The annual pass in Chattanooga costs $75, but students and those who work for corporate partners get a discount at $30 per year. The annual pass allows you to use the bike for one hour without a fee, but $5 for each 30 minute block over an hour. A person can re-check out a bike by simply going to any kiosk and using the touch screen. In other words, they can ride by a kiosk before the initial hour and then re-check the bike to receive another hour of use.
The big difference, according to my friend, is in the number of bike locations around Chattanooga. There are more than 30 locations around town, including those on university campuses, near high schools and throughout the "downtown" area.
Hopefully, more of these stations will be added to encompass more areas of town. I think that a station at Stanford as well as along University Ave., San Antonio Road, Charleston and several along El Caminio would be a great start!
The Cal Train bike station at California and Oregon serves South Palo Alto too! The trendy area South of Oregon Expy and Page Mill Road at California Avenue THANK YOU!
Most commenters are confusing bikeshare systems with ordinary bike rentals. Bike rentals are available from some local bike shops (Campus Bikes and Bike Connection are the options I know) for people who want to try out biking, or for short term visitors to the Stanford Campus, or for visiting relatives to get around town.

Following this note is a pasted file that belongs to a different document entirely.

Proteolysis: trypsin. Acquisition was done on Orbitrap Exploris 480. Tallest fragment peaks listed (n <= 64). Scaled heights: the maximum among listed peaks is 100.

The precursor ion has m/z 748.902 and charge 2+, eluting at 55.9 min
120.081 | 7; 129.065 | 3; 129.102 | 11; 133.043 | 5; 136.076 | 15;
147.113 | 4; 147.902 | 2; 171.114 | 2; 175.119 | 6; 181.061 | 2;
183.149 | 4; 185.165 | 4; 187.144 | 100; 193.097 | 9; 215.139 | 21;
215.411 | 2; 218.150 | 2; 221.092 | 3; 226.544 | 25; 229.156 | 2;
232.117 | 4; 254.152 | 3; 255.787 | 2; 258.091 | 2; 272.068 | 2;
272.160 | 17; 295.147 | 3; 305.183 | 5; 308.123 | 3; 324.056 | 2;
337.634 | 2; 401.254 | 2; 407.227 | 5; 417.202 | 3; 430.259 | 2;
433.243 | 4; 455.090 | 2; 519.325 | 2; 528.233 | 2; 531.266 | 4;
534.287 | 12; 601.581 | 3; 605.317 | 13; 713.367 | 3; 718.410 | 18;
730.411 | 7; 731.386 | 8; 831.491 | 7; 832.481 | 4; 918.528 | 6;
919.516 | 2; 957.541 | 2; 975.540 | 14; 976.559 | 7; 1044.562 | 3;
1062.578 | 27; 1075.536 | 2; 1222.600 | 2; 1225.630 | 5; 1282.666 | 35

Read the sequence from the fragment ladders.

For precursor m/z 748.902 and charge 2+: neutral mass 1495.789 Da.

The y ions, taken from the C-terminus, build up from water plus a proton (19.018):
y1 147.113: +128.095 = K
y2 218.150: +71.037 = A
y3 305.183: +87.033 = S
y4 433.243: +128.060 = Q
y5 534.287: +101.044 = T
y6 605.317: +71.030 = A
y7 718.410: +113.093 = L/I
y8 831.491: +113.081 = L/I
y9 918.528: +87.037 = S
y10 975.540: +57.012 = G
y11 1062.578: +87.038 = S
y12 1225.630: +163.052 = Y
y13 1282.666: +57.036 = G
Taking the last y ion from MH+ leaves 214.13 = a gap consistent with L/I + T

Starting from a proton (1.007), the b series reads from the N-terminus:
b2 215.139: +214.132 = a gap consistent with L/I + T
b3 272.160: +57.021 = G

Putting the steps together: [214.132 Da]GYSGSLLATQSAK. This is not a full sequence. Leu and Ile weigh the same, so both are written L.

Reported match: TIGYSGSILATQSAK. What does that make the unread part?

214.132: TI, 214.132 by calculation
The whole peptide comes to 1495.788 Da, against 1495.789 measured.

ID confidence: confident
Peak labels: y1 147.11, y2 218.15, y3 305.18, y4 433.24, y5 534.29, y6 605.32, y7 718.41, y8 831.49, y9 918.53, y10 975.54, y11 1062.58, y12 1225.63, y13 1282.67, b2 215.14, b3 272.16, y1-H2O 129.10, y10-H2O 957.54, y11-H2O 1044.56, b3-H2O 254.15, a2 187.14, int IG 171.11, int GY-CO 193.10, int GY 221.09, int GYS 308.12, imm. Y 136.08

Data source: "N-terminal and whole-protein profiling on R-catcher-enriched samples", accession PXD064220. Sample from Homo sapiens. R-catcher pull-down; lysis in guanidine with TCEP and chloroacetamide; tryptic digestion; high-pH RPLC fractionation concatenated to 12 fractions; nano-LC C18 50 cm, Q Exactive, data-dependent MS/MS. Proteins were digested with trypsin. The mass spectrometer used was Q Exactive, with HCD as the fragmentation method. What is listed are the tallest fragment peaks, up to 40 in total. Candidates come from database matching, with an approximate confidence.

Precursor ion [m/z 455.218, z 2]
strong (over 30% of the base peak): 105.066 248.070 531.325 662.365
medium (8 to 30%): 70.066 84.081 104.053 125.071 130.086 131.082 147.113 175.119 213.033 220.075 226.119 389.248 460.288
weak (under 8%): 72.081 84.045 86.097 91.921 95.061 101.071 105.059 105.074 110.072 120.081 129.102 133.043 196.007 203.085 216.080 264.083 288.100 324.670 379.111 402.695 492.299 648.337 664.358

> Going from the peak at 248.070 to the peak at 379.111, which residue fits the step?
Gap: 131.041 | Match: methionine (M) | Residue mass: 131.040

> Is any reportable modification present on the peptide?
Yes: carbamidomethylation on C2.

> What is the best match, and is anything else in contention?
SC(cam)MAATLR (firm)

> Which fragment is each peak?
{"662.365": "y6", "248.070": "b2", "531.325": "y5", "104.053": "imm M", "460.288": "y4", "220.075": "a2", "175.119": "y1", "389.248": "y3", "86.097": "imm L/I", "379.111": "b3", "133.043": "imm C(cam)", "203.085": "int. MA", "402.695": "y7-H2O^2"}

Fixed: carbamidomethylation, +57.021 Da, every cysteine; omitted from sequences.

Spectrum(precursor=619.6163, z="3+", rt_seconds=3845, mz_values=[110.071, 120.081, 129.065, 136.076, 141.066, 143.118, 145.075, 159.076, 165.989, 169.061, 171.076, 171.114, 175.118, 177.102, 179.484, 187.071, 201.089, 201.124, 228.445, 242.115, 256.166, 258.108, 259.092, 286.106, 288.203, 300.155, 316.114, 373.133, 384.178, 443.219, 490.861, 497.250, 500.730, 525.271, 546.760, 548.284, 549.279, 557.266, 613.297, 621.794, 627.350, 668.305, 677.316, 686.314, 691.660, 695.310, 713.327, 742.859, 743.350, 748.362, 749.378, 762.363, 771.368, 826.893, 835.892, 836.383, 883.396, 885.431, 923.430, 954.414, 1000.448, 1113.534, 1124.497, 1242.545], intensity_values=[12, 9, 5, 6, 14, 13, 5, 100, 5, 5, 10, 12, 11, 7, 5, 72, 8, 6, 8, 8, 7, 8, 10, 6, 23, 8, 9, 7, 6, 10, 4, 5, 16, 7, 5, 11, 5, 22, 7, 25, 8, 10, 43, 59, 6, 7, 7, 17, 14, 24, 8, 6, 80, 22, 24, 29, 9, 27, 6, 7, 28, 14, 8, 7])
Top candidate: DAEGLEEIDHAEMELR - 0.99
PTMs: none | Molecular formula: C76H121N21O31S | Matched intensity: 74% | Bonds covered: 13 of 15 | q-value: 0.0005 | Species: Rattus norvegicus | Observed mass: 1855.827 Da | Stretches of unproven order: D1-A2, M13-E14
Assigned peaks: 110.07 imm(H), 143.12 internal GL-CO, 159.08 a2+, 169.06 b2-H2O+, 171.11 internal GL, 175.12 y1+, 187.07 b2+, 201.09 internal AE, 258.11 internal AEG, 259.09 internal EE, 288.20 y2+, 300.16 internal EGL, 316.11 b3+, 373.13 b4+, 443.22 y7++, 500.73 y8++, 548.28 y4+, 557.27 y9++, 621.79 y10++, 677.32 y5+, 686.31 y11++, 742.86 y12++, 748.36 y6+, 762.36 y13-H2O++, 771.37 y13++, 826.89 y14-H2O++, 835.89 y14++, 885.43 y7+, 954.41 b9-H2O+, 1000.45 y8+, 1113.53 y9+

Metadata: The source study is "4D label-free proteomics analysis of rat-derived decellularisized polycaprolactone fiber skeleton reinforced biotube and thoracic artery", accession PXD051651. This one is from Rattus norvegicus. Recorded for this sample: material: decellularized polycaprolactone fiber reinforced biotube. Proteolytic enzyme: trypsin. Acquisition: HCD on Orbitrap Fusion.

Bikeshare systems are NOT for daily commuting nor for recreational rides. They are for 15-30 minute connecting trips after you arrive in Palo Alto by train, or short hops between downtown and Cal Ave for lunch (cleverly avoiding the lunchtime parking problem).
See the website: Web Link
If this system gets lots of riders in San Francisco or downtown San Jose, then users who have business in Palo Alto (or Mountain View or Redwood City) will be more likely to leave their car at home and take the train, then use a bikeshare to get to their destination -- if it has a bikeshare docking station nearby. Of course, the system will have to expand, but I think the idea is for user demand to help grow the system. It would be great for getting from the train stations to to/from Stanford University, but for some reason the bike-friendly university isn't rolling out any stations -- anyone know why not?
30 minutes for a trip is way too short of an amount of time to actually DO anything.
emily - I think you're wrong. There is plenty you can do in a 30 minute bike ride. From downtown, I can easily bike to the Stanford Shopping Center or California Street shopping district or midtown shopping center or Stanford University or downtown Menlo Park. Unfortunately, only one of these destinations has a bike share station where I can drop off the bike. Hopefully that will change in the future.
If you want to go on a longer bike ride, local bike shops can rent you bikes for moderately priced daily or weekly rates.
parent, you are correct. The 30 minutes is not supposed to be time to "do anything" but time to get somewhere. You drop the bike in a kiosk while you do your business, then pick up another when you are finished for the return ride. Of course this only works if there are lots of kiosks and lots of bikes. The pilot program is so limited that it might not work even though a larger system would, so this will be very hard to evaluate.
The absence of Stanford is a mystery. I know they were involved and interested in the early stages of planning, and I don't know what went wrong along the way.